Andy C: Pioneering D-N-B
Andy C is inarguably the world’s most popular drum-n-bass DJ. Holding this position for the last two decades, he is also one of the most genial fellows in electronic-dance music with very few gaps in his gigging schedule. The multi-tasking DJ/producer/label owner (aka Andrew John Clarke) is filling any free time he may have had with the triple release of Ram Drum & Bass USA Volumes 1, 2, and 3, one a month over the course of summer 2014.
The compilations, each an hour in length, give a relatively comprehensive overview of Andy C’s 22-year-strong label, Ram Records, established when he was only 16. From his own “Mind Rise” circa 1992 to the soft and funky “Now It’s Time” circa 2012 from Mind Vortex, the upfront “Timewarp” and electro “Rock It” from Sub Focus, Volume 1 runs the gamut, proving Ram’s staying power in the process. Volume 2 likewise represents Ram’s unerring quality with Wilkinson’s chainsaw bassline “Moonwalker,” Hamilton’s melodic and sweet “Echoes,” and Noisia’s beefy and textured “Façade.”
Rounding off the triple threat, Volume 3 maintains the theme of putting old releases next to new ones by slotting the classic “Body Rock” from Shimon and Andy C alongside the rolling “Thunderball” from Moving Fusion.
“There’s a great line you can draw through the ages of drum-n-bass,” says Andy C the morning after a San Francisco club show, which followed his festival set at Chicago’s Spring Awakening the day before. “We tried to make the compilations through the timescale of what we’ve gone through. If you pick the tracks right, then it doesn’t sound dated. With the artists we’ve had and the tracks they’ve made, the tunes pick themselves.”
Andy C’s DJing traverses a similar path through drum-n-bass. While he has access to absolutely everyone’s music far ahead of their releases, he makes his selections based on the vibe, maintaining that whether it is something from the baby stages of the sound or some next-level thing. Known for using three turntables, Andy two years ago introduced Native Instruments’ Traktor with Timecode MK2 Vinyl into his Technics set-up, which includes an Allen & Heath Xone:02 mixer. His switch to Traktor, he says, happened circumstantially, although he had the software downloaded to experiment with at home when he was working on the digital interface for his ALIVE tour in 2012.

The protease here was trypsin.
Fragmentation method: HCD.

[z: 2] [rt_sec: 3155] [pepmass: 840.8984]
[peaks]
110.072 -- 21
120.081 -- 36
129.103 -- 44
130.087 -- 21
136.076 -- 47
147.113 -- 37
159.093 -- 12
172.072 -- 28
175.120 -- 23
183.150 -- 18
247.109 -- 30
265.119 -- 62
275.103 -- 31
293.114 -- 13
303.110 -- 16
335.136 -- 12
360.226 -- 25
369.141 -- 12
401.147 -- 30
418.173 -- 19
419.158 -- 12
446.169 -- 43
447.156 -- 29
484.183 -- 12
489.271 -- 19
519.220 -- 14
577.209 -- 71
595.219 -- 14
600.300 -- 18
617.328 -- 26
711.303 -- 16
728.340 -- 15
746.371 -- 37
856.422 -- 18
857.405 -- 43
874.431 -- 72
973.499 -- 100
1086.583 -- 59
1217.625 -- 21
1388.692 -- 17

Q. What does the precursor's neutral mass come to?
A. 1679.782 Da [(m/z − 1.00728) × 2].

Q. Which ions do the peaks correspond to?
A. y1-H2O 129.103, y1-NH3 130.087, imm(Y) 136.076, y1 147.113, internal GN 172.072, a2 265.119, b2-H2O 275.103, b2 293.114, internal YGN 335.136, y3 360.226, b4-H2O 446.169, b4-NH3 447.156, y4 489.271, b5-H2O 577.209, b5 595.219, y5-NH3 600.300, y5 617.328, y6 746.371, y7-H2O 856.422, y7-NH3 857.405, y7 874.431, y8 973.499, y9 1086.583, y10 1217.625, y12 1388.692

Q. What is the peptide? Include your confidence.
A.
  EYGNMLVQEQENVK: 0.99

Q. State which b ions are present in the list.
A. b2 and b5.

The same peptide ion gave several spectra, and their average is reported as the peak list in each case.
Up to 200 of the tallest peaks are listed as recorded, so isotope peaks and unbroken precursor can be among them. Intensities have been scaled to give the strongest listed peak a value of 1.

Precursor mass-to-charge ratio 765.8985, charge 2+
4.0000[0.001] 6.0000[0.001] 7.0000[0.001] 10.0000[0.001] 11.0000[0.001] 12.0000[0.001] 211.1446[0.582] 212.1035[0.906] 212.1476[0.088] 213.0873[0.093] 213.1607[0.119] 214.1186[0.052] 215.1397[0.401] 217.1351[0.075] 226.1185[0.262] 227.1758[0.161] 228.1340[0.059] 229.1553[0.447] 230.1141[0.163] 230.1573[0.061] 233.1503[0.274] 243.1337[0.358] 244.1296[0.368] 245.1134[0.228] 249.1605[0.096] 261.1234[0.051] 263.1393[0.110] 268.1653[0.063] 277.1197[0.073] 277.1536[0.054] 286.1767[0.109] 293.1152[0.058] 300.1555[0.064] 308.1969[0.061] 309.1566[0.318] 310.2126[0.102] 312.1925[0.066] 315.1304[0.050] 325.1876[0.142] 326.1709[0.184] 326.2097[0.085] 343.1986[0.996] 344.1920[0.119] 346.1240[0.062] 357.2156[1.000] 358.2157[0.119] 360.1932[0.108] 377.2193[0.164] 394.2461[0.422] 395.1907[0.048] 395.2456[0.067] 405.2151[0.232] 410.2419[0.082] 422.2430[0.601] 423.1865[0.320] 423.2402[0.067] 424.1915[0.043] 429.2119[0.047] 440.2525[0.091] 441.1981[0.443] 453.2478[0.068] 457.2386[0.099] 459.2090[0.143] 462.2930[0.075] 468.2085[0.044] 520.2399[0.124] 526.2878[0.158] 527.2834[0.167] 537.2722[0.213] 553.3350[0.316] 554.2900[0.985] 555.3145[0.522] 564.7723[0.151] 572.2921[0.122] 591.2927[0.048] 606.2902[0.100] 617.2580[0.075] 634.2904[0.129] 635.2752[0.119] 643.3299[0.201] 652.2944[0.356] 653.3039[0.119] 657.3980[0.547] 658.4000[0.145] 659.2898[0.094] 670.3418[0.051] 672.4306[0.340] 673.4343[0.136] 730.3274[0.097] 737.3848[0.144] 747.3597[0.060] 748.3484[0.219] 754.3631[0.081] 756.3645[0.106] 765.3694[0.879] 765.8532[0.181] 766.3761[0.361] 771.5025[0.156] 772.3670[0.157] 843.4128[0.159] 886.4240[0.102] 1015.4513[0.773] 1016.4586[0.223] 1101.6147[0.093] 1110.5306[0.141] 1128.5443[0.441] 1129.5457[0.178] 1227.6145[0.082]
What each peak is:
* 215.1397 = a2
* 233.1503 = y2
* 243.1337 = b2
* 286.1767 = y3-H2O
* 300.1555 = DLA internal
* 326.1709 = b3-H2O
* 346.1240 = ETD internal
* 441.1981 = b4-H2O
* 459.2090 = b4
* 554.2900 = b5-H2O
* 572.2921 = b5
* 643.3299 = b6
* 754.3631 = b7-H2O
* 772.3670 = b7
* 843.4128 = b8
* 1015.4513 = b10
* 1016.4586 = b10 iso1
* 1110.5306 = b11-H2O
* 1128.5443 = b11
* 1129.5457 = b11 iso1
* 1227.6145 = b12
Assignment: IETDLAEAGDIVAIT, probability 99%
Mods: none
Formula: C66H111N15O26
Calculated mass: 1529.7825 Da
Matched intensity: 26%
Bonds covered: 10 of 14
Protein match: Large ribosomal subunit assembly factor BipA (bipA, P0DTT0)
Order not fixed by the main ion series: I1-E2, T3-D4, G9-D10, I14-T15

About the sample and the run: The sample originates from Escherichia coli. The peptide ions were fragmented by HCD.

“The first time I used Traktor was completely bizarre,” he says. “I was in Denmark for a festival and my records never turned up. The only way I could perform was to borrow somebody’s Traktor box. I had the software on my computer, and downloaded the drivers backstage with five minutes to go, tethering on the iPhone. I had 30 records in my iTunes folder, loaded them into Traktor and played the set. The sound quality was incredible and it was a fantastic set. The irony was, I flew to Portugal the next day for another festival and my records did turn up and the set was horrible. The needles were skipping and it was an absolute nightmare. I thought, ‘That’s the message, right there,’ and I haven’t looked back since.
“I don’t use Traktor in the box,” he continues. “I figure if I’m flying halfway across the world to DJ, I might as well bust my balls doing it. There might be a few mistakes, but that contributes to the performance. I like the feel of putting the needle on the record, the weight of the platter, when you’re speeding up or slowing down, the way the pitch feels, nice and solid, and how you have to chase the BPM to get the tunes in time. There’s something very satisfying to it, especially with three turntables. That’s how I’ve always done it and I wouldn’t want to change it.”
The Ram USA compilations aren’t mixed—although there is a 15-minute mini-mix previewing each one, done by various Ram artists. The idea is to refresh American audiences to Ram’s history with an eye to establishing the label further with pending full-length albums from DC Breaks and Rene LaVice. Ram’s presence in the States is already quite established, as evidenced by the label hosting a stage at this past summer’s EDC Vegas with some of the heaviest hitters in d-n-b genre.
“When something like this electronic-dance-music explosion happens, it sends down a lot of rope ladders that pull up a lot of things,” says Andy, who spent nearly his entire summer Stateside. “This year is the most gigs I’ve ever done in America. People’s ears are more receptive to drum-n-bass than maybe they would have been 10 years ago. Drum-n-bass has an incredibly passionate following. When people get it, they really do, and the past four or five years, the way people are enjoying and expressing themselves is a beautiful thing.”